In response to a student’s near-failing math grade, her parent took away her phone. But after the mom or dad posted a photo of the child’s punishment on social media, an expert says the parent also took away his or her trustworthiness. (Photo: FistFullofCookies/Reddit).
When it comes to handling a child’s poor grade, one family thinks they have the issue locked up. Redditor “FistFullofCookies” shared a photo in a Monday post with the headline, “My daughter is currently pulling a D- in math. This is her phone,” showing an iPhone mounted securely inside of a 3D frame. “In case of B,” reads a note underneath the phone, “break glass.”
The image, posted in a “Funny” category thread on the social media site, pulled in a whopping 3 million views and more than 3,000 comments in just one day. Some praised the “creativity” of the punishment and others urged the parents to "figure out the reason why she’s getting a poor grade in the first place.”
“I promise it’s a matter of motivation,” the Redditor added in a follow-up remark. (The parent didn’t immediately respond to Yahoo Parenting’s request for comment). But parenting coach Sharon Silver tells Yahoo Parenting the move doesn’t make the grade as far as effective incentive.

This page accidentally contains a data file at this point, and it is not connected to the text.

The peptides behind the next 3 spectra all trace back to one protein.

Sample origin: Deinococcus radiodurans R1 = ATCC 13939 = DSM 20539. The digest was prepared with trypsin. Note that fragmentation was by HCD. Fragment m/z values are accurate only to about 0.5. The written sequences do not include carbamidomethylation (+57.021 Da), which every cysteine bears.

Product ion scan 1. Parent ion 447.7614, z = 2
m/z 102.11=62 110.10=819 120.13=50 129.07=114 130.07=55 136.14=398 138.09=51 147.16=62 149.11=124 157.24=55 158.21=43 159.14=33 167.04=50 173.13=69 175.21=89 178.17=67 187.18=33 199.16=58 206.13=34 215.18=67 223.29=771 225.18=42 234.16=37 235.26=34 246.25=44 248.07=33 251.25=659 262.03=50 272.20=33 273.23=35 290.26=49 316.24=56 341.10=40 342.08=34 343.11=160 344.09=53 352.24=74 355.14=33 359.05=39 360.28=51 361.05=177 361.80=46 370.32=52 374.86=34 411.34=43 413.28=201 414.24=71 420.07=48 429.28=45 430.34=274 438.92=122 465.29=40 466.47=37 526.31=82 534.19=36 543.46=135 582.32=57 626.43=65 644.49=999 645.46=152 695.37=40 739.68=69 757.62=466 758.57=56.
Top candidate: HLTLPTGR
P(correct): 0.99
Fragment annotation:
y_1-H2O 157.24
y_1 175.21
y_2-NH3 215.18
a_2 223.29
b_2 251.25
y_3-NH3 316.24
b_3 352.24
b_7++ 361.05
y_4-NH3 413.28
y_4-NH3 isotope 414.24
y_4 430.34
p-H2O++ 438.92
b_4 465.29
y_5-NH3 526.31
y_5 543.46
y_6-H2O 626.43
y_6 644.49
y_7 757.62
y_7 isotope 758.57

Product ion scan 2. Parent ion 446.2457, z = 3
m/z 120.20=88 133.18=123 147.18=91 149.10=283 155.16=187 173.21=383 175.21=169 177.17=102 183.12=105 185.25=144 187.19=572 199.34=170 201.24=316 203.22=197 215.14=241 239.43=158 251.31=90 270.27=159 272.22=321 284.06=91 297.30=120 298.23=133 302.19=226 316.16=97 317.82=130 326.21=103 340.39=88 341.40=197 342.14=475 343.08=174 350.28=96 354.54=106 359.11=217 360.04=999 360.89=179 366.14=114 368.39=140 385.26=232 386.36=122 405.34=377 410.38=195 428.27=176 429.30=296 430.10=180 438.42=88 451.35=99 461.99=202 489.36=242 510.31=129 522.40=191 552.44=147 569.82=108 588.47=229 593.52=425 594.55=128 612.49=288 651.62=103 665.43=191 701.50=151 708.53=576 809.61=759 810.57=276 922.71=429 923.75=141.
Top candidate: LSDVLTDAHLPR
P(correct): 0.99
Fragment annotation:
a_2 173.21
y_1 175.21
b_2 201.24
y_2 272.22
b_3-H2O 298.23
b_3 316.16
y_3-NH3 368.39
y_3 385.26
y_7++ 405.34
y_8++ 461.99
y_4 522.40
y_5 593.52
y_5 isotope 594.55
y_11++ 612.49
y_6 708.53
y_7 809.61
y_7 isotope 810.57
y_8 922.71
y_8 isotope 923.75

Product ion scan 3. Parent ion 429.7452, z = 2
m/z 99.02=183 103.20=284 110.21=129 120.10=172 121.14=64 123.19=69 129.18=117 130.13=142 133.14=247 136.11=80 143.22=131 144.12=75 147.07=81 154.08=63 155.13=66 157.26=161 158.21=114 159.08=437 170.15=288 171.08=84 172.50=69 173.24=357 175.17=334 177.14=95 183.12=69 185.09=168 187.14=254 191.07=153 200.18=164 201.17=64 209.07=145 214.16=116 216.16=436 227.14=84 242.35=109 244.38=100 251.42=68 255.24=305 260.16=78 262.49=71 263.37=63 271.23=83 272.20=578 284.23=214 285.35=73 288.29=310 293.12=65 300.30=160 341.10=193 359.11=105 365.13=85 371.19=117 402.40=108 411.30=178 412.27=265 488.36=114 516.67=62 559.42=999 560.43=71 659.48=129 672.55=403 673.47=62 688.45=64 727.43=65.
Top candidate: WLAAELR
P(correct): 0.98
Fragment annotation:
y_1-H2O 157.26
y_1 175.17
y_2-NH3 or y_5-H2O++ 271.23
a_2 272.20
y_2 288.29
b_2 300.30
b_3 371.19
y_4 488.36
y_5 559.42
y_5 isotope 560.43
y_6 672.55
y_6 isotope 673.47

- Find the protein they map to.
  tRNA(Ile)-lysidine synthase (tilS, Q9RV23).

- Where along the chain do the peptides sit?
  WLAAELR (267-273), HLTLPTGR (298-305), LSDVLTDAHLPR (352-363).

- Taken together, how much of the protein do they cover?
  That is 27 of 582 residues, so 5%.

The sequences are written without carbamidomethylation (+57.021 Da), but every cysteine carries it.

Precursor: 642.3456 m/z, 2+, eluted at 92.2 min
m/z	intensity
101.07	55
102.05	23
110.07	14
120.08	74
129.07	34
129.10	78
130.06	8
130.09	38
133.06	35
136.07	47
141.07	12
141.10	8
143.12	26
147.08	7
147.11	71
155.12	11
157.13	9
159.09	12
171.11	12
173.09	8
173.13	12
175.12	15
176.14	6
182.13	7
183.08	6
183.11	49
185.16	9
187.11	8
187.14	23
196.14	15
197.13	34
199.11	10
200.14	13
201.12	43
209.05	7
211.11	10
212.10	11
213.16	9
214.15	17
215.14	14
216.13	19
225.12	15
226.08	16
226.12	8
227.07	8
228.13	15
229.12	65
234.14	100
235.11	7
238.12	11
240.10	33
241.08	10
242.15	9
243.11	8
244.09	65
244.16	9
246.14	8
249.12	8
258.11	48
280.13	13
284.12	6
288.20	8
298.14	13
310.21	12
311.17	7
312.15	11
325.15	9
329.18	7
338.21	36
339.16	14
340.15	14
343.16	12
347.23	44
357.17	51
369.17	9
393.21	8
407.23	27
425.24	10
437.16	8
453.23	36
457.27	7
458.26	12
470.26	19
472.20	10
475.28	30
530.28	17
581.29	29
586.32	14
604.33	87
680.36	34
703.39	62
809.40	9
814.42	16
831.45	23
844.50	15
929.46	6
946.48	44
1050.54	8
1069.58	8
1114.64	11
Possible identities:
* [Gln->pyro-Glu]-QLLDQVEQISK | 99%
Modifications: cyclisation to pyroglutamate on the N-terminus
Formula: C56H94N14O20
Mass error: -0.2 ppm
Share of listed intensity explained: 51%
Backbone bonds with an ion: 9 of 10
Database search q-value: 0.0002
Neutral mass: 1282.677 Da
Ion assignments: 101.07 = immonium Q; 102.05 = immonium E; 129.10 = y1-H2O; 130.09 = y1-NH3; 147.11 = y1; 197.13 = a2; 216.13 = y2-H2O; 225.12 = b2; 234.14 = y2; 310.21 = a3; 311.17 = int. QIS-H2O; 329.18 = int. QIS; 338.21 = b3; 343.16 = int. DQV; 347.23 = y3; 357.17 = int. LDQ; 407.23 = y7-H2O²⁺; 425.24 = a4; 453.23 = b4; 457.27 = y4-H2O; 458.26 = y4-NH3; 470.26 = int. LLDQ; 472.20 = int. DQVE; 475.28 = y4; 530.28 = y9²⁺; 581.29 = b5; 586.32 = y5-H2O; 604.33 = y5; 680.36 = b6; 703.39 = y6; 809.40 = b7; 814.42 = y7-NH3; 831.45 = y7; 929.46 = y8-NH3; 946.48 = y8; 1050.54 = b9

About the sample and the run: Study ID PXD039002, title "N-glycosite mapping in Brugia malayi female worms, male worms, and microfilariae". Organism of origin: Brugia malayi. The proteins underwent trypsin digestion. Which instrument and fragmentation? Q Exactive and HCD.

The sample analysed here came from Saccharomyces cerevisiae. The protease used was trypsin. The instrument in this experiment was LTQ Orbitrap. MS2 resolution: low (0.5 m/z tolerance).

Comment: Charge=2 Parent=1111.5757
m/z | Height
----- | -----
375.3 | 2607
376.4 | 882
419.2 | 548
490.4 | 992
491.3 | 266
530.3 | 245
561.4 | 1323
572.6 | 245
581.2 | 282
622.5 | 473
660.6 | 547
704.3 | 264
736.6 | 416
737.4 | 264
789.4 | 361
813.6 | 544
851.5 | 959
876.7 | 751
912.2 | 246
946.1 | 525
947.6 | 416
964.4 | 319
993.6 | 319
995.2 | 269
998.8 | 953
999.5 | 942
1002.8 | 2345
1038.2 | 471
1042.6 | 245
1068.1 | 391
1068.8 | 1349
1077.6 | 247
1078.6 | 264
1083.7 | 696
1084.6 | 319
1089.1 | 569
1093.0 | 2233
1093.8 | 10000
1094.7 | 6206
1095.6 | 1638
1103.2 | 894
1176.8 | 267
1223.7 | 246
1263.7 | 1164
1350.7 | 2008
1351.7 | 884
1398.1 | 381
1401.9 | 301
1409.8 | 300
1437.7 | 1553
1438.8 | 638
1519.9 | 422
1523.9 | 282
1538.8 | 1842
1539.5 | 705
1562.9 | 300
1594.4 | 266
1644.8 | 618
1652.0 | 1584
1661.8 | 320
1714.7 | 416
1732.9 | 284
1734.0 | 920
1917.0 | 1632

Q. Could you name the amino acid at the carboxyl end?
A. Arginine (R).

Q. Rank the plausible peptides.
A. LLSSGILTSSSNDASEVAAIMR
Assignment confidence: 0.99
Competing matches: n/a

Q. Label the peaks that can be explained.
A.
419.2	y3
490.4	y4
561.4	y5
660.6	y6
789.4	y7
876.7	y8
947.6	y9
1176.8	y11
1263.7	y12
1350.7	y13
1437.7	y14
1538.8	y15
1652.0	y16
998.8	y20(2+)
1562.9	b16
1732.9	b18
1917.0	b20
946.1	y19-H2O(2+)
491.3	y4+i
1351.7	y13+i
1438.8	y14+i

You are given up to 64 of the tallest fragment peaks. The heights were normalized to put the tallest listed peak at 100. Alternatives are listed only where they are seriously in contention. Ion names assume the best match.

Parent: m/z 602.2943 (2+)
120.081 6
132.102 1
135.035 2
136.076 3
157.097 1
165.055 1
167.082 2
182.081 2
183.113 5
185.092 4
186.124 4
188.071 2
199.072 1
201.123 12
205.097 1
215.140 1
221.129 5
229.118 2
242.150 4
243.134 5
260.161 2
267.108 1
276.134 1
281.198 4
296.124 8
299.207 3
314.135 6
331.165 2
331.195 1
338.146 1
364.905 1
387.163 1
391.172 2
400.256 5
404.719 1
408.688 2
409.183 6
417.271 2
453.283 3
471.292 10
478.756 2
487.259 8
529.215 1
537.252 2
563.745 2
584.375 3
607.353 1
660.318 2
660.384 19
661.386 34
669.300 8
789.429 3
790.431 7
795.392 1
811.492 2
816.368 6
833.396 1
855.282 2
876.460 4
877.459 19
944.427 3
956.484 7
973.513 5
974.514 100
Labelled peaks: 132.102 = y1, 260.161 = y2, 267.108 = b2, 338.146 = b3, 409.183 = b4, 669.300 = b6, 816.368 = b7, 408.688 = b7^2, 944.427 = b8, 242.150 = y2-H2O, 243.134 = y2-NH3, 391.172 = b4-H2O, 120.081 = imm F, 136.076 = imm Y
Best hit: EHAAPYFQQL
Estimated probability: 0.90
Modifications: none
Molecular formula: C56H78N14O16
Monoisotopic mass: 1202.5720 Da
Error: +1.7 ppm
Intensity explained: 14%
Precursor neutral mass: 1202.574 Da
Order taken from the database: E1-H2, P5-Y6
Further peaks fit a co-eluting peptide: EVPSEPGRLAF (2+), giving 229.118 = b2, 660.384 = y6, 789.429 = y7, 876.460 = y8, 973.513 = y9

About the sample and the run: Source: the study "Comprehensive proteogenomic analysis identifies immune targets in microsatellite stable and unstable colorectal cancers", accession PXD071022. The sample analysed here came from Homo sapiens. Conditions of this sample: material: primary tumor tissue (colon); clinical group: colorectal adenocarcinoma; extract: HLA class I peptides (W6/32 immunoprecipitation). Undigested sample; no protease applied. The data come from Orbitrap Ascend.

“Yes it’s funny on social media,” says the author and founder of Proactive Parenting. “But it’s probably not funny to the child that her mother or father is humiliating her online. Parents definitely need to help motivate their children but what this post does is make her bad grade a big joke.”
And that’s a fail in terms of maintaining the bond between parent and child. “It breaches the trust factor in the relationship,” says Silver, adding that it turns a private family matter into a public spectacle. “And there’s nothing in humiliation that is motivating to your child.”
Motivation, she adds, just isn’t something that mom or dad can force a child to feel. “Parents need to understand that motivation is something created internally, something self-driven. Exterior motivation at teenagers’ age will most likely always backfire.”
So how do you help spark incentive to study in a kid who’s clearly having trouble? “When teens hold responsibility for their own future, all of a sudden they become pretty motivated,” she says.
Taking away her cell phone, in and of itself, isn’t a bad idea. “Unless the child pays for her phone herself, it belongs to the parents and they can say, ‘I don’t pay for phones for grades under B,’” she says. “’If you need help extra tutoring I will support you. What do you need?’”
Silver advises parents facing this problem to find out why the child thinks good grades aren’t important, if she isn’t taking the situation seriously, and to make sure she understands what effect this will have later on. “Just ask the child what kind of life do you plan to provide for yourself with a failing grade?” she says. “Even if she doesn’t have an answer, it puts in her mind that this is serious.”
By airing the situation on social media you’re shutting down the conversation and any cooperation, Silver adds. “It becomes, ‘You humiliated me, I’m not going to listen to you,’ and now you really have rebellion on your hands.”